How to Feed Pet Chickens and Other Poultry

By: Plain Direct

March 2nd 2023, 12:00:00 am

Raising poultry is a rewarding hobby that can also feed your family! Backyard poultry control pests, reduce weeds, and provide you with farm-fresh eggs daily. They’ll also develop their own personalities, making them fun family pets. If you decide to raise poultry, what will you feed them? As it turns out, each bird has their own distinct diet to follow - there’s no one-size-fits-all. Here’s our guide on how to feed your farm birds.

chickens being fed


Chickens are foragers that hunt and eat insects, lizards, frogs, worms, slugs, mice, fruit, vegetables, and seeds. You should allow them space to roam and forage. Fruits and veggies they’ll eat include vegetable peels, bananas, apples, berries, carrots, bok choy, silver beet, spinach, cabbage, or broccoli. Your chickens’ protein needs will vary depending on their ages and if they’re being raised for eggs or meat. 

You will likely need to supplement their grazing with good-quality poultry feed. This is made of a mix of grains, grit, and vitamins. Chickens need access to grit to aid in eating, digestion, and quality egg production. Grit makes up for chickens’ lack of teeth, helping them to break down their food. It’s important to have feed available to your chickens at all times.

guinea fowl being fed

Guinea Fowl

Grown guineas get most of their nutrients from foraging bugs and vegetation. These birds are great for controlling insect populations and scaring pests away with their loud behavior. They’ve even been known to eat mice, rats, crickets, grasshoppers, and ticks. You can also leave them leafy greens, like alfalfa, to pick at.

As with chickens, guineas will need to be fed grit to aid in their digestion. They can receive this in a mash or crumble feed but not pellets. They also require a higher-protein feed than what’s typical for chickens. It’s a good idea to limit the amount of feed your guineas are fed to encourage more foraging.

turkeys being fed


Turkeys need high-protein food that is specifically made for turkeys with enough protein to match how quickly they grow. This will be a starter feed they’ll eat from when they hatch to when they’re 6 weeks old. No other bird starter food should be fed to turkeys. Likewise, turkeys need drinking water that is at a cool temperature and is neither hot nor cold. Just like chickens, the protein percentage in your turkey’s food will change throughout its lifetime.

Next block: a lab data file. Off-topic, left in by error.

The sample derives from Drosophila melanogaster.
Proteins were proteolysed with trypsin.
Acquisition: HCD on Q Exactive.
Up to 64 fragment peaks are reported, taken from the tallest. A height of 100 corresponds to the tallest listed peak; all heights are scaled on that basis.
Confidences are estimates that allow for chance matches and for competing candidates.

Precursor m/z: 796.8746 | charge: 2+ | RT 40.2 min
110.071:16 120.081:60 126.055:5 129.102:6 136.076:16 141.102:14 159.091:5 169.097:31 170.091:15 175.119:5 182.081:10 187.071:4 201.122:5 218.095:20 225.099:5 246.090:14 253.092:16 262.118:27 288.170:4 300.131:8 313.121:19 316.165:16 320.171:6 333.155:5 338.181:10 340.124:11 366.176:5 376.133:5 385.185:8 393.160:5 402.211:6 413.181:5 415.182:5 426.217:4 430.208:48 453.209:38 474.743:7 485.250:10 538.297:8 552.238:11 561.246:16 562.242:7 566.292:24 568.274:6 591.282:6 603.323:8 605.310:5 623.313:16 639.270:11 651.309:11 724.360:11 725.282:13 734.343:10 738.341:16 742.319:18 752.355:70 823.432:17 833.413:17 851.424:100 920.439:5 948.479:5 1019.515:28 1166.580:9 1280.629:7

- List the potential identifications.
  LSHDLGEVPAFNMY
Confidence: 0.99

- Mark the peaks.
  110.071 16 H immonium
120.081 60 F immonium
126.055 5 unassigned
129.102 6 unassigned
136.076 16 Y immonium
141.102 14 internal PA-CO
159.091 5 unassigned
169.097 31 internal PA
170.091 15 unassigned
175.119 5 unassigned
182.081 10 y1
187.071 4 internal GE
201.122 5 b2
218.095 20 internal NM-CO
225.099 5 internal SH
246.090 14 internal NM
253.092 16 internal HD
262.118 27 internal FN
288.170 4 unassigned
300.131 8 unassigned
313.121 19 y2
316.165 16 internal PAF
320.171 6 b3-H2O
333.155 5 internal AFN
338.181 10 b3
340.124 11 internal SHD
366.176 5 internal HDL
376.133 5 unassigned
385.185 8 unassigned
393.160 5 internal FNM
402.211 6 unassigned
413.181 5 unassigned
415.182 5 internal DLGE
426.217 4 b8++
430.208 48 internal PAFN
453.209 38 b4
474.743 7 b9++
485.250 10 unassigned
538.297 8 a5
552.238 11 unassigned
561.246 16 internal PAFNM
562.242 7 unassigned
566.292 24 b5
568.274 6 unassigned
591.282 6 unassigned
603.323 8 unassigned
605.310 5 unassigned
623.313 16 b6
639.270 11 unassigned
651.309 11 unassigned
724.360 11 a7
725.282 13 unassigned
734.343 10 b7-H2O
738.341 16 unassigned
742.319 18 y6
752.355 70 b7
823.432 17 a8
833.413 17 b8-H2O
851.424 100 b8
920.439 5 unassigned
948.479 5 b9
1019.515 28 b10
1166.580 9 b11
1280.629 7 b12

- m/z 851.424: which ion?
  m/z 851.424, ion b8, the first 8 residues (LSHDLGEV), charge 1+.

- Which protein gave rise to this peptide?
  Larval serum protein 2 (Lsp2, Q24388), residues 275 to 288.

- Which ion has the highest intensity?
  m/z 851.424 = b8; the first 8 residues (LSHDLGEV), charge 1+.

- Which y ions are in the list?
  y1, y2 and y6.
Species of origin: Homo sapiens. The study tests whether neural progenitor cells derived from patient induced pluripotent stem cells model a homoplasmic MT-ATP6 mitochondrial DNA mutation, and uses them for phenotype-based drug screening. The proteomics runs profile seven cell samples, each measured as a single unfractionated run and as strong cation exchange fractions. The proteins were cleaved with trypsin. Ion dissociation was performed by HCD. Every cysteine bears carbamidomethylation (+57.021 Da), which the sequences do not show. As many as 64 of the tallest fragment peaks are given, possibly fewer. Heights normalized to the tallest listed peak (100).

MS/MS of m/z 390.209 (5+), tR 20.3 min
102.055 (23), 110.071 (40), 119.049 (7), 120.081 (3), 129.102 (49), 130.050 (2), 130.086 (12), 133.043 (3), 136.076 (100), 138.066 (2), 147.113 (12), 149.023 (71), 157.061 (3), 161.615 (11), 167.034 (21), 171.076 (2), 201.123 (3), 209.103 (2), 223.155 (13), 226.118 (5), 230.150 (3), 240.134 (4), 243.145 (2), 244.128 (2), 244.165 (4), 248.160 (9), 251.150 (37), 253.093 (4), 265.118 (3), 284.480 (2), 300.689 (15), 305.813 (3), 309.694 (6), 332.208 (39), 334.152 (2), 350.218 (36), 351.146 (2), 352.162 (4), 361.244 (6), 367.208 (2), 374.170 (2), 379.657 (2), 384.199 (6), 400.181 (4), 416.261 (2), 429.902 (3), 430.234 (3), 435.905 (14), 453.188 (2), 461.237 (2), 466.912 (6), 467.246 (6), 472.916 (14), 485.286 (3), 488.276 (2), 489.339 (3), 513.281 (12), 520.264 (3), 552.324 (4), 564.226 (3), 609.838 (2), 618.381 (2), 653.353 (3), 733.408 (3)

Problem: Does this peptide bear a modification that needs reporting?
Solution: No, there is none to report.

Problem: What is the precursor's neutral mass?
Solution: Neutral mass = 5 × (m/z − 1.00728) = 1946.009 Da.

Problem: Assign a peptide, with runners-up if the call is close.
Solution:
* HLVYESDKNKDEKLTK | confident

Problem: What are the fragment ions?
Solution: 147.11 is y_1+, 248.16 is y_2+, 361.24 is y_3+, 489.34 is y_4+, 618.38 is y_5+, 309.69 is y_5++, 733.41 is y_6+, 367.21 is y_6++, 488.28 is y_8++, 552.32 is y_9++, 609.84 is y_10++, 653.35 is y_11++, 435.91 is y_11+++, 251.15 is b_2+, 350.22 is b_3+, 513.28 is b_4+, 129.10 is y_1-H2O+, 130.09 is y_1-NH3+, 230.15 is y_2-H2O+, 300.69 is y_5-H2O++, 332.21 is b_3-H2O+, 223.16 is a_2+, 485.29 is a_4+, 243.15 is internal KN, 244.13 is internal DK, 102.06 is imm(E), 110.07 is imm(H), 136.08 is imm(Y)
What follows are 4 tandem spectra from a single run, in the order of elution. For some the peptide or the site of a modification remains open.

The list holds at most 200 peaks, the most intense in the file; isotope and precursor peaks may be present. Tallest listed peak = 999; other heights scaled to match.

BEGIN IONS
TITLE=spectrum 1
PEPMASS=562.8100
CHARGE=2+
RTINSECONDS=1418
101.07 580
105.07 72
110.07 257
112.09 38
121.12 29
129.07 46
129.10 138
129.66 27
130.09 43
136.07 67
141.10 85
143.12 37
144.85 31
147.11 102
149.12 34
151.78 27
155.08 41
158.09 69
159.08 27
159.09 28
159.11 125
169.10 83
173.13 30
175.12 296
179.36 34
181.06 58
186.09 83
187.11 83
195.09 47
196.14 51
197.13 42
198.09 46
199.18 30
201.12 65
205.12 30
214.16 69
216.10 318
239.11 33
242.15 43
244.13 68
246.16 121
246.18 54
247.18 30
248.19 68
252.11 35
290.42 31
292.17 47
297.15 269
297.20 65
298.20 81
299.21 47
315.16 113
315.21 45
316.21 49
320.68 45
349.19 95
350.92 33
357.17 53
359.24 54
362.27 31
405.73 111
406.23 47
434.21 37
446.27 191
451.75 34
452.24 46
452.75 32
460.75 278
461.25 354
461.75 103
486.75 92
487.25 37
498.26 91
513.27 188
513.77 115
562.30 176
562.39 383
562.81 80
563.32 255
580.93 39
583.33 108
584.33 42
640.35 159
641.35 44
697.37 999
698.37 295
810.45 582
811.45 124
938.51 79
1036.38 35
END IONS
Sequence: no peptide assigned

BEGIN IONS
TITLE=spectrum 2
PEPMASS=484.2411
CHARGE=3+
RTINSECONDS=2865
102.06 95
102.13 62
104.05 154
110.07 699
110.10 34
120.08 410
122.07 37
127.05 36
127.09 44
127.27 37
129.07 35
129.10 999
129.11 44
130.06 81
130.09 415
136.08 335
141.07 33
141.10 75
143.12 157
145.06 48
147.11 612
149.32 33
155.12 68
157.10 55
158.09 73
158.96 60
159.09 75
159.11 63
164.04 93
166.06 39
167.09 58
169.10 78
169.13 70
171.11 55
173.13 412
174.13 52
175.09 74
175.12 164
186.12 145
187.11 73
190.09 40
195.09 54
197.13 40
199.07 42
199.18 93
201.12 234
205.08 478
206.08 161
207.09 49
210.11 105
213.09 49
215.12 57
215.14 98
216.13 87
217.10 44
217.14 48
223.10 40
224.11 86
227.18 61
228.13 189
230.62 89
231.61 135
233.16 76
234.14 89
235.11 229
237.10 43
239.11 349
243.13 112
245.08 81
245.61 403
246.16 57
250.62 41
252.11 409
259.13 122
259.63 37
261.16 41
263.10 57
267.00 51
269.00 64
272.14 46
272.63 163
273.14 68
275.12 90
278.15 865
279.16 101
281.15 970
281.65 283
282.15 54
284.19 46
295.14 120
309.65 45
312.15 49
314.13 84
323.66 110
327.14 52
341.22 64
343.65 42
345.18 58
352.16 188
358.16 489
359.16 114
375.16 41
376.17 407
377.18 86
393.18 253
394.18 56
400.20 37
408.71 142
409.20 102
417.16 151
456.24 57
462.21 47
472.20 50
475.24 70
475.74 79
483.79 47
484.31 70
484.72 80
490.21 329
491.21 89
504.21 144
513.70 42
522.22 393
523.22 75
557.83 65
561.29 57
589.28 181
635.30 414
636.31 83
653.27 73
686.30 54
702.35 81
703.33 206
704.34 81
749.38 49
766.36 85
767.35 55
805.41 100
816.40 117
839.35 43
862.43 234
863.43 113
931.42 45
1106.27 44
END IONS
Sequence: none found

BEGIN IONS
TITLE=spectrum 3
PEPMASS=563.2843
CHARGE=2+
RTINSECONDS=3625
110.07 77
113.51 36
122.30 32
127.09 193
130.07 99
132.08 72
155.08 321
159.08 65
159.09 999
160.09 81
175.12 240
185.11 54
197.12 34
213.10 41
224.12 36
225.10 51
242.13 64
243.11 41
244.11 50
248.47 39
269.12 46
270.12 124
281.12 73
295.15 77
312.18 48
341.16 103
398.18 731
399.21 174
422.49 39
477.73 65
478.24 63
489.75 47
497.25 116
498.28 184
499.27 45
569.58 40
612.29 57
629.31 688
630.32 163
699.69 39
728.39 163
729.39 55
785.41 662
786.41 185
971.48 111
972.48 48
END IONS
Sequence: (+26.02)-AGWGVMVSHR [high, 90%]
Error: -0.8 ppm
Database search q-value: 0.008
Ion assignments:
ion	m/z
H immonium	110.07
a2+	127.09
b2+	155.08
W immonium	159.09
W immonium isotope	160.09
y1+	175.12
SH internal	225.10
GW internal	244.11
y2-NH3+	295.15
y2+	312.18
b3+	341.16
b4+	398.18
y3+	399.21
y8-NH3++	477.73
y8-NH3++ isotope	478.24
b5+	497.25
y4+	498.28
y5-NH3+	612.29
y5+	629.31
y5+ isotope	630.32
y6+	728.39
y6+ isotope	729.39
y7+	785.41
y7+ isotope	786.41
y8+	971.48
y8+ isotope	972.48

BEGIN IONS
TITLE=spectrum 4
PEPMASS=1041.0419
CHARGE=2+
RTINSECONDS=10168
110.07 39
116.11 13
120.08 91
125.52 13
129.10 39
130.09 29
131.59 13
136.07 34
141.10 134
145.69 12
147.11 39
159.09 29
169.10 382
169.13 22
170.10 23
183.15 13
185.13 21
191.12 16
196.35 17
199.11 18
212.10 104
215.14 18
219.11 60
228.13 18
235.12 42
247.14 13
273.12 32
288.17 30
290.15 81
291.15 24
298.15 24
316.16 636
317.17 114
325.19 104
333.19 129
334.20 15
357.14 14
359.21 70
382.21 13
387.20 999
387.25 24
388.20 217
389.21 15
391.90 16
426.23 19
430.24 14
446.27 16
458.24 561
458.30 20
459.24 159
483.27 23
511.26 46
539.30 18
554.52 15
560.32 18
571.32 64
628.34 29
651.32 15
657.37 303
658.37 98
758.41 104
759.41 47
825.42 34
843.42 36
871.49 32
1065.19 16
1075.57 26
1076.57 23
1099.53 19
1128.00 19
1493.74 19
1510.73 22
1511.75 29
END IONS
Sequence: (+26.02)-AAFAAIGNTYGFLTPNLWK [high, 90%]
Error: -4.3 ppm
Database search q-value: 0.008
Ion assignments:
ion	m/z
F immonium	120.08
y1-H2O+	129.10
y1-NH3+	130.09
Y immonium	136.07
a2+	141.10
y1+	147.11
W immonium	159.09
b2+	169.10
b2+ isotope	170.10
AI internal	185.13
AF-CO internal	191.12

As they get older, their protein needs are lower. You should go from about 20% in their youth to 12-14% in adulthood. Pelleted feed is best for turkeys who are known to eat fast and gorge themselves. Like with the other birds, grit is needed to help break down food, however, turkeys need larger-sized grit. Otherwise, it could pass through the gizzard without breaking anything down.

quail being fed


After hatching, give your baby quail a 30% protein starter feed. After they’ve reached 6 to 8 weeks old, switch them to a starter feed that is for game birds. Quail are also foragers and will eat things like grains, insects, worms, seeds, berries, and nuts, but 80% of their adult diet still comes from grains.

Depending on your intended use of quails, their diet slightly changes. If you are raising quail for meat, go with a grower feed or finisher feed with higher protein. If you are raising quail for eggs, choose a developer feed or layer feed with higher grain content. Your intended use also determines how quails are fed. Quails bred for sport are fed by scattering on the open ground, teaching them to forage in the wild. Quails not bred for sport are fed by feeders in their coops.

Start Your Own Poultry Farm Today!

If raising poultry is a hobby you’re interested in, check out the sellers on Plain Direct who offer a variety of birds to purchase. Don’t forget you’ll also need a chicken coop, so check out the farm buildings available from sellers, too!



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